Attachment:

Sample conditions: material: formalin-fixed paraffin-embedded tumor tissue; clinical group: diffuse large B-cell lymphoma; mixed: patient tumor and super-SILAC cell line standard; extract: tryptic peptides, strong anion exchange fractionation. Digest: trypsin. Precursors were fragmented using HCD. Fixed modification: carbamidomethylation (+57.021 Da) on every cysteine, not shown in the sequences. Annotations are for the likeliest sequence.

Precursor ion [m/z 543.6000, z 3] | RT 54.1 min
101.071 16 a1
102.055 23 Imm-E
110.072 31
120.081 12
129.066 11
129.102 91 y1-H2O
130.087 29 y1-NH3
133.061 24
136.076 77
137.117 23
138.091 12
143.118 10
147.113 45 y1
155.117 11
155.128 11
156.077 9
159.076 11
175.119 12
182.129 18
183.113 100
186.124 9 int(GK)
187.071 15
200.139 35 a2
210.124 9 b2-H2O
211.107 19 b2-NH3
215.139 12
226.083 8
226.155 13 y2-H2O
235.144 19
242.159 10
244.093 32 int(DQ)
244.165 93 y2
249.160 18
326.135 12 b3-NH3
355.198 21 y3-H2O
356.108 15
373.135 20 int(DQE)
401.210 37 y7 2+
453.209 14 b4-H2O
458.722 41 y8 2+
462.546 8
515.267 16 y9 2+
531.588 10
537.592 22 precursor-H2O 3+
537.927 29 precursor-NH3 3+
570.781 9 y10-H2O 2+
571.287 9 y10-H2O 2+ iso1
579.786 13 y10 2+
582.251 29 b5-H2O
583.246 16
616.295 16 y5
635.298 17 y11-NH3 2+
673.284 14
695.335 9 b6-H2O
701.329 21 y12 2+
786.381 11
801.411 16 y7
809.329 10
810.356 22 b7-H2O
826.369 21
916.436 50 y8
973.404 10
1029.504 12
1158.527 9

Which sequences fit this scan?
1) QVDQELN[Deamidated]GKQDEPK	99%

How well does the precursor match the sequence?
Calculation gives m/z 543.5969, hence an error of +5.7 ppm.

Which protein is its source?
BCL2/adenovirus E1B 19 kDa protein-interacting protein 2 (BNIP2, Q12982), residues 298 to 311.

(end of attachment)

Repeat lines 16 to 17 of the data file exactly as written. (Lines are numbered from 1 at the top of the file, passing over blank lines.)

155.117 11
155.128 11